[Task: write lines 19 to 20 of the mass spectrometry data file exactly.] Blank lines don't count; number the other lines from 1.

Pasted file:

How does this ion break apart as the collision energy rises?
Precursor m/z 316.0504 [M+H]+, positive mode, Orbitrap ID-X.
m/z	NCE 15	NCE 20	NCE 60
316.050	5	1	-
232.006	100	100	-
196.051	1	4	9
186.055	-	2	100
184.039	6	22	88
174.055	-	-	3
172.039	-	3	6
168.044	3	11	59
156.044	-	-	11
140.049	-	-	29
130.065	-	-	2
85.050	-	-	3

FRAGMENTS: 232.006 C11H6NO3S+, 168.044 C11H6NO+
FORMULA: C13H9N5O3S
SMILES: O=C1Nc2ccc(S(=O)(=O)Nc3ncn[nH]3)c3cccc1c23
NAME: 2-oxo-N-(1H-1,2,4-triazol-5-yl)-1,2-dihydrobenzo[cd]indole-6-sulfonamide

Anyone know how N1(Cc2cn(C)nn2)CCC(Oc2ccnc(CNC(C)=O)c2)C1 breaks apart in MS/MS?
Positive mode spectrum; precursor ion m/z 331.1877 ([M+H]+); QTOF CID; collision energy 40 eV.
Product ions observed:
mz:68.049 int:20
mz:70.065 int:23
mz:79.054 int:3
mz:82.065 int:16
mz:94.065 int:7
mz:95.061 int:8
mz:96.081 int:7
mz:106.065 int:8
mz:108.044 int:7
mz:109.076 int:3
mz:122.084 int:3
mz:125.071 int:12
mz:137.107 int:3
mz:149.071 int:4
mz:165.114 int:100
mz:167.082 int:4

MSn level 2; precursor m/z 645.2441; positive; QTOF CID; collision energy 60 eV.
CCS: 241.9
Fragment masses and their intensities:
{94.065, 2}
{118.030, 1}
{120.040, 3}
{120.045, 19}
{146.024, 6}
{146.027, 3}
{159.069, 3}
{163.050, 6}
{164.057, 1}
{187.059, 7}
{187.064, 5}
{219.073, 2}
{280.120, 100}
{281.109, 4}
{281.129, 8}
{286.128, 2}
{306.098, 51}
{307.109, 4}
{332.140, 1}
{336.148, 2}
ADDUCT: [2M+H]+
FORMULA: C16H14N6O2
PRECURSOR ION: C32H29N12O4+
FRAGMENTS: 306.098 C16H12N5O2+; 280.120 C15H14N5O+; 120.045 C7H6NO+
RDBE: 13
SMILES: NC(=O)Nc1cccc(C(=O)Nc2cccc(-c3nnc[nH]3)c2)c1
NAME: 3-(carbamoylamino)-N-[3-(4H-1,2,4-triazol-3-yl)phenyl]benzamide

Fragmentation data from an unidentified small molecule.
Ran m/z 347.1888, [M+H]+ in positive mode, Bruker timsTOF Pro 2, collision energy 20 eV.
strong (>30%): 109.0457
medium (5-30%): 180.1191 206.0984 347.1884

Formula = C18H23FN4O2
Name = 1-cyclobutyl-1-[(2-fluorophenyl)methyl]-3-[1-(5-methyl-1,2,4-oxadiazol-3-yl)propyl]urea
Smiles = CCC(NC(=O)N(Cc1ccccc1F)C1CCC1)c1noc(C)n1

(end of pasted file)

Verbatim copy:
NAME: 2-oxo-N-(1H-1,2,4-triazol-5-yl)-1,2-dihydrobenzo[cd]indole-6-sulfonamide

Anyone know how N1(Cc2cn(C)nn2)CCC(Oc2ccnc(CNC(C)=O)c2)C1 breaks apart in MS/MS?